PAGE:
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Reps. Adam Schiff and Devin Nunes, the top Democrat and Republican, respectively, on the House Intelligence Committee, chat.
Reps. Adam Schiff and Devin Nunes, the top Democrat and Republican, respectively, on the House Intelligence Committee, chat. (Mandel Ngan / AFP / Getty Images)

Anyone looking for more proof of the partisan battle raging in the House Intelligence Committee can turn to the transcript of a recent closed-door hearing in which members argued over a Democratic memo about secret surveillance.

Democrats wrote the memo as a rebuttal to a Republican document that was released on Feb. 2. It alleged that the FBI and Justice Department abused the process needed to obtain a special warrant to authorize eavesdropping on a former foreign policy advisor to President Trump’s campaign. 

Even minor procedural issues appeared tense during the meeting Monday.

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(Saul Loeb / AFP)

President Trump said Friday that he found out about the abuse allegations against his close aide Rob Porter “recently” and was “surprised by it.”

Talking to reporters in the Oval Office, Trump mentioned twice that Porter says he’s innocent. Porter’s two ex-wives say they gave detailed accounts and documentation to FBI agents conducting a background check of Porter, claiming that he was physically and emotionally abusive. One provided a photo of her badly blackened eye. The other says Porter grabbed her in a fit of rage and pulled her out of the shower.

Porter’s sudden departure Wednesday raised questions about how he could have worked so closely as the president’s secretary and handled the West Wing’s most sensitive documents for more than a year without senior staff knowing of allegations that could have left him open to blackmail.

When John Kelly oversaw the military prison at Guantanamo Bay, Cuba, dozens of detainees refused to eat as a form of protest. Kelly, furious at the potential propaganda implications, instructed his charges to avoid using the term "hunger strike," insisting it be called a "long-term nonreligious fast."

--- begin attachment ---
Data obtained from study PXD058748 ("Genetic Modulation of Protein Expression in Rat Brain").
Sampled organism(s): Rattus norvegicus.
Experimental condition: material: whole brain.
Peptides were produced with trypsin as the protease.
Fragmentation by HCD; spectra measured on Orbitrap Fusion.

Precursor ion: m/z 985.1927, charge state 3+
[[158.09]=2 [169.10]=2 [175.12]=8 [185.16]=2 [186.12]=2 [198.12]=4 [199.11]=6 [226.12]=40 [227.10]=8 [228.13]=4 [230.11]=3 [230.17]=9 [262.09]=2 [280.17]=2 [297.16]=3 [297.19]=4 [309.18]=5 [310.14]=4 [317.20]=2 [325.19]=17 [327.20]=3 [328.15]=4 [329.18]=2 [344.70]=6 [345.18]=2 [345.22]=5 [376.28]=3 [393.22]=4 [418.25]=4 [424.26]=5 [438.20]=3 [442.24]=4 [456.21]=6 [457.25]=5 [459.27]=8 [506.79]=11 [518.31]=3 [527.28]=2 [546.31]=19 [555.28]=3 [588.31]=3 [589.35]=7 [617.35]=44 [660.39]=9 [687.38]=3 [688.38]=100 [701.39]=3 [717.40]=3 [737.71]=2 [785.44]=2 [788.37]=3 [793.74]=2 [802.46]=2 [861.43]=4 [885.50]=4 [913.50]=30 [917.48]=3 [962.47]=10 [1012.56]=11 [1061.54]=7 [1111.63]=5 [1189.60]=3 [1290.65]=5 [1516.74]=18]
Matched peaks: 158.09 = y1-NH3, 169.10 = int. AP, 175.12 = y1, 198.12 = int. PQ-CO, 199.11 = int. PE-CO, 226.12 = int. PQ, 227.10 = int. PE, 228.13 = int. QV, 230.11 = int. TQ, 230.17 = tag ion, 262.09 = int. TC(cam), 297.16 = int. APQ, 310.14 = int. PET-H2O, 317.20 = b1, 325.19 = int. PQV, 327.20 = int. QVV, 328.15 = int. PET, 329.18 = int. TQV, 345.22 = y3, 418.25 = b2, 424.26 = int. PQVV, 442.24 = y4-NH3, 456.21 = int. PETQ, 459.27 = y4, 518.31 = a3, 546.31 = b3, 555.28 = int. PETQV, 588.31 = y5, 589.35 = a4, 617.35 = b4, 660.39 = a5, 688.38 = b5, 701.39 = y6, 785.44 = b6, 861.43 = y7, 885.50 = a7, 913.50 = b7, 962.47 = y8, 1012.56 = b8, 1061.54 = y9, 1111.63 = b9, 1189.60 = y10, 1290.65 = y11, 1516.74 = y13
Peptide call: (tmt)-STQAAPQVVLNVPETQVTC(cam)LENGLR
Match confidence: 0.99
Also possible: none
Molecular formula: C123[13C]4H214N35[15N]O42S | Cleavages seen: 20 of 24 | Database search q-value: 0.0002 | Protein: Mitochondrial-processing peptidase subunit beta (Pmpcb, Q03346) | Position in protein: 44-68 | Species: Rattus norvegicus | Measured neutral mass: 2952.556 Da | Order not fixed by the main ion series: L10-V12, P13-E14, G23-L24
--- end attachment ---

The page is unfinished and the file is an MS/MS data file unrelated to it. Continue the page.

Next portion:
That moment in 2013 showed that Kelly can be "spectacularly tone deaf," said a senior military officer who served at U.S. Southern Command when Kelly was the commander. It highlighted "a kind of paternalistic, the-adults-are-in-charge, we-know-better, cavalier approach to bending and attempting to control facts."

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Congress achieved an ambitious two-year budget agreement Friday, but in doing so reignited ideological factions on deficit spending and immigration that are likely to flare as lawmakers turn to these issues next, ahead of a daunting midterm election season.

The rare bipartisan agreement dispatched $300 billion in new spending over this year and next for military and nondefense programs, plus $90 billion in disaster aid. It also ended a nearly nine-hour government shutdown that began when lawmakers failed to meet a midnight deadline, blocked by Sen. Rand Paul (R-Ky.), despite a grueling all-night session.

  • Congress
Senate Majority Leader Mitch McConnell
Senate Majority Leader Mitch McConnell (Win McNamee / Getty Images)

The Senate voted early Friday to reopen the government and pass a $400-billion budget deal, handing the measure off to the House for a pre-dawn debate where success is not assured.

The vote was the first big step in a rush to pick up the pieces of a budget and spending plan that had seemed on track hours earlier. But the government stumbled into the shutdown, the second in three weeks, at midnight after a single senator mounted a protest over the budget-busting deal and refused to give in.